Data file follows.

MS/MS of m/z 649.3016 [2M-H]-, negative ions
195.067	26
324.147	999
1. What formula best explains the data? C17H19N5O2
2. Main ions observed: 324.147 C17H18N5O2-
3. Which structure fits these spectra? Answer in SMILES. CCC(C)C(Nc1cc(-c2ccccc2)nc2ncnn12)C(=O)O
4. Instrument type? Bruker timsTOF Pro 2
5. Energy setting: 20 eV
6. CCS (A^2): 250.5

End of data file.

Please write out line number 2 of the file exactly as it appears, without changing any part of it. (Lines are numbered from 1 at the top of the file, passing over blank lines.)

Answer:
195.067	26